Special to WorldTribune.com
The second salvo of diplomatic condemnation slammed into Russia as the UN General Assembly once again soundly and overwhelmingly condemned Moscow’s actions in Ukraine.
The first Assembly vote came a few weeks ago condemning the Russian invasion; the second rebuke focused on the humanitarian catastrophe caused by Vladimir Putin’s aggression.
In a resumed Special Emergency Session of the UN Assembly, “Humanitarian consequences of the Aggression against Ukraine” the resolution was adopted with the support of 140 states, 5 no’s, and 36 abstentions. The USA, Canada, all of Europe, Latin America, and much of Africa and Asia supported the landmark resolution.
Significantly, only Belarus, Eritrea, North Korea, and Syria, joined their fraternal Russian allies to vote against it.
Notably as with the previous vote the usual suspects such as China, Iran, Cuba, Nicaragua, and Vietnam to name a few were politically AWOL again and abstained. Interestingly, Venezuela didn’t vote at all.
Abstentions, the studied noncommittal style of many UN members, saw Sudan, South Africa among them as were the South Asian stalwarts India and Pakistan.
Such strong support for a robust, albeit non-binding, resolution rebuking Russia is exceedingly rare!
Putin’s war against Ukraine was a massive misjudgment, a total misread of both Russia’s military capacity and Ukraine’s will to resist. Nonetheless the Russians, while bruised and bloodied, are probably not beaten. High losses, sloppy and chaotic command and control and attacks on civilians remain classic Soviet era/Russian tactics. This is not an army of elegant Napoleonic maneuvers but of slogging, grinding force which wears an adversary down.
Yet proudly, Ukraine stands battered but unbowed. The singular humanitarian tragedy remains that the refugees and the physical damage inflicted upon this land, the breadbasket of Europe, which suffers and endures a Hell not seen since the Second World War.
Again, I repeat this is 2022, not 1942!
The Russian attack seems to have stalled and the Ukrainians are counterattacking! Moscow may be changing its strategy to concentrate military actions away from Kiev and refocus on the eastern Donbas region bordering Russia itself, ironically shifting back to where it all started!
The UN asserts that more than ten million Ukrainians have become refugees or are displaced inside their homeland. Nearly four million people have fled initially to Poland, Hungary and Slovakia. From there on to Germany, France, and the United States. The internally displaced people are mostly in the largely safe western part of Ukraine closer to Lviv and the Polish frontier. More than half of Ukraine’s 7.5 million children are displaced or are refugees one month into the conflict.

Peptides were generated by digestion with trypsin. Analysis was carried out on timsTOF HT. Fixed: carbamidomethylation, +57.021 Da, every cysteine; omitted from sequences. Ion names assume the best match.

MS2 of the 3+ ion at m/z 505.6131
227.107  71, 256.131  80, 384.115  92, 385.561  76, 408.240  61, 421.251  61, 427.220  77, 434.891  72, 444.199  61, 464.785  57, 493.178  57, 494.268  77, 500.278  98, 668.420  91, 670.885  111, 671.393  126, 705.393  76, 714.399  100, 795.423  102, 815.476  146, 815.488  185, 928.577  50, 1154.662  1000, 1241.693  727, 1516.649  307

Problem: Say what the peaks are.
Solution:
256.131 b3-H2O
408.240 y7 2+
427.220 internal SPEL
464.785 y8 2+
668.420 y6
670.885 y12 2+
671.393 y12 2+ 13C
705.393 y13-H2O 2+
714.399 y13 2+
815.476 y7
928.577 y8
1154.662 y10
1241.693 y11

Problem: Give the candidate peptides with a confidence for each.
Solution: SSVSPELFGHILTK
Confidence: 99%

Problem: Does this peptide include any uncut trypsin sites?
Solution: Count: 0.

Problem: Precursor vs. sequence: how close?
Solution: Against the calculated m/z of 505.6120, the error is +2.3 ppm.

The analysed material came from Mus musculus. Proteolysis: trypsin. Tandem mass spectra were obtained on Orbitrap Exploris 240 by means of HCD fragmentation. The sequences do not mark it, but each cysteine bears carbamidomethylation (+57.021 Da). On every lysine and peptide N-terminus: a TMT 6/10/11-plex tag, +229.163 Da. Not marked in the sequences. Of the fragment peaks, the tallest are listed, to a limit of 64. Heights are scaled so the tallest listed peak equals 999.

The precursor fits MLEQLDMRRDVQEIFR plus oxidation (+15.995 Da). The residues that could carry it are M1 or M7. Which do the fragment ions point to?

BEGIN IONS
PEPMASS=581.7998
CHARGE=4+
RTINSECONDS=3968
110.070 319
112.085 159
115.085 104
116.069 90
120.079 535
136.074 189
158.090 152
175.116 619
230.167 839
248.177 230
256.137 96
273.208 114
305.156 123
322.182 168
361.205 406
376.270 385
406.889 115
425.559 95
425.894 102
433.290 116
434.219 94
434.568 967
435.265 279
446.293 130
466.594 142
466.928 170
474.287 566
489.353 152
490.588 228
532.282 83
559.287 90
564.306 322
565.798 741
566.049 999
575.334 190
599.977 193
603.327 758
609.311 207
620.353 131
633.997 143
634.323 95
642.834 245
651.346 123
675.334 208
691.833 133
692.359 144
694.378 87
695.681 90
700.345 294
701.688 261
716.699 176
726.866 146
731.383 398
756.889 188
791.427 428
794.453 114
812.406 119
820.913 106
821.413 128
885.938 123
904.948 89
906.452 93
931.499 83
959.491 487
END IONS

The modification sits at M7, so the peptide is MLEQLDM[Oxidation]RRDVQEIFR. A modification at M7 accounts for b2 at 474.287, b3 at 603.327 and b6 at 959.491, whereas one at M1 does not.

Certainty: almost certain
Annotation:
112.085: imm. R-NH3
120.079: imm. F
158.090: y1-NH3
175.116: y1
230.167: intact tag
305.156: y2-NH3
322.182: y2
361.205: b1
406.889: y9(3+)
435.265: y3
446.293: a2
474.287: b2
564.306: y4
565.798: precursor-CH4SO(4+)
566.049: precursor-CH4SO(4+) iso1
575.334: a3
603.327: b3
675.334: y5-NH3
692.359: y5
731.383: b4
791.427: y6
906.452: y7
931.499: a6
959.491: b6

Russia’s rude wakeup call has united NATO as never before in solidarity, expanded defense spending and purpose. Ukraine’s plucky President Volodymyr Zelensky calls for a No Fly Zone over his country to deter Russian air attacks, but he seems to settle for a lethal mix of Western anti-tank weapons and munitions which have blunted and bloodied the Russian advance.
NATO while united in defense assistance to Ukraine, does not wish to veer into WWIII.
President Joe Biden’s trip to Brussels and Poland was underwhelming as were his dangerous rhetorical blunders and mixed messages, many of which had to be “walked back” or “clarified” by his media handlers. While neither the U.S. nor NATO states wish to enter a shooting war with Russia, the biggest dangers remain missteps and unintended blunders by either side.
NATO Secretary General Jens Stoltenberg, stated, “We are determined to do all we can to support Ukraine…at the same time, we have a responsibility to ensure the conflict does not escalate further. Because this would be even more dangerous and devastating.” Stoltenberg added sagely, “At this time, transatlantic unity and solidarity are vital.”
So does embattled Ukraine face Moscow’s “Syria scenario” of a long slogging low intensity war with wrecked towns, pulverized cities and a permanent displacement of refugees?
How can this be avoided?
*First, Establish a Ceasefire. Ukraine needs an immediate ceasefire followed by concrete political and humanitarian solutions to stop the fighting and end the destruction.
*Second, Reduce the Refugee tsunami in what has become the largest civilian movement since WWII. Refugees do not wish to leave their homeland so give them a viable reason to return safely.
*Third, Negotiate for a truce between Russia and Ukraine pending a formal peace settlement.
This is naturally the most difficult given Moscow’s demands go well beyond Ukraine renouncing any plans to join NATO.
Resolving and ending this horrific European war remains critical; yet provoking and poking a wounded bear is not a strategy.
John J. Metzler is a United Nations correspondent covering diplomatic and defense issues. He is the author of Divided Dynamism the Diplomacy of Separated Nations: Germany, Korea, China (2014). [See pre-2011 Archives]